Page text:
26Vagtamskvadet(The Lay of Waywont)27Odens Korpgalder(The Lay of Odin’s Corpse or The Lay of Odin’s Ravens)28A Summing Up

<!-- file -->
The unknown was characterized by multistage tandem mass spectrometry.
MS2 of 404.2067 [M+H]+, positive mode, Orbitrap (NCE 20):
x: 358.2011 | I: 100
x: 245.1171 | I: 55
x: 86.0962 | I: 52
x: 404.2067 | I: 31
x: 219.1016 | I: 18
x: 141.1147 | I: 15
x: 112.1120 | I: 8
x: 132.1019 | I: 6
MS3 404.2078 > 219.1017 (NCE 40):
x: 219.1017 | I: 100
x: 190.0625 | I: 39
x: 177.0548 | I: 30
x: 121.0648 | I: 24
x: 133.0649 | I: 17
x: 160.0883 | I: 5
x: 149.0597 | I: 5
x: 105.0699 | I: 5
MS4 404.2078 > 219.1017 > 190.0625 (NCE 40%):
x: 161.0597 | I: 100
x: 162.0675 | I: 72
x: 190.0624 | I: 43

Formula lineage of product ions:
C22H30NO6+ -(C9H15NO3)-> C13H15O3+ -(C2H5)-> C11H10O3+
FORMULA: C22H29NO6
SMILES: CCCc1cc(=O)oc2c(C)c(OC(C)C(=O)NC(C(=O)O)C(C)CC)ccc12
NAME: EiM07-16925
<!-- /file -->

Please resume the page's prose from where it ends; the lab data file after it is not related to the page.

A good many people hearing of the Edda or of the Norse myths think mainly of Balder, the sun-god, who was slain by a twig of mistletoe; or they may conjure upmighty Thor, hurler of thunderbolts and lightning, whose footsteps make the earthquake. Or perhaps they remember Loki, trickster, mischief-maker without malice,who seems constantly to stir up trouble, yet as often by imaginative wit andintelligence resolves the difficulties he has caused.The Masks of Odin is a provocative study of “the wisdom of the ancient Norse.” While it portrays the various aspects and forms that Odin assumes in order to gainknowledge of the nine worlds inhabited by gods and giants, humans, elves, anddwarfs, Elsa-Brita Titchenell has a larger purpose in view. As a serious student of both Edda and Theosophy her loom is cosmic in reach, its warp representing thetheosophia perennis or enduring god-wisdom and its woof the Edda, whose many-colored threads she weaves into colorful and often inspiring patterns of interpretation.The world’s oldest traditions hold that long ago all peoples, however widelyseparated, were the common inheritors of a body of sacred truths initially impartedto the earliest humanities by divine beings from higher regions; and, further, thatmyth-makers of every land were in greater or less degree transmitters of thisarchaic wisdom/science. Against this backdrop the author undertakes to interpretsome of the more important sagas of the Norse Edda, retranslating them from theSwedish text and comparing it with the original Icelandic. Her aim is not tohammer out just another version of the Edda when already several in English areavailable both in prose and verse, but rather “to penetrate to the core of inspiredmeaning” hidden within the world’s mythic lore. To attempt this would have beenout of the question, she believes, but for two radical changes in the generalthought life: first, the disclosure about a century ago of a significant portion of theuniversal theosophic philosophy by H. P. Blavatsky and its emancipating effect onthe human spirit, and second, the new developments in Western science.In Part I Elsa Titchenell outlines the broad features of the principal charactersinvolved in the drama of cosmic and terrestrial creation as recorded in the Edda,including the gifts to early mankind of spirit, mind, and vitality by three Aesir(gods) so that we humans in time might become “godmakers.” Relating theosophicteachings and current findings of astrophysics and physics to traditional mythicsymbols she depicts the ancient mythographers as philosophers and scientists of stature. To the Norse bards or skalds, the interplay between gods and giantsrepresented the continuous interaction of spirit and matter on a series of “shelves” or planes as “rivers of lives” moved, each after its own manner, through mansionafter mansion of planetary and solar spheres within Allfather-Odin’s domain.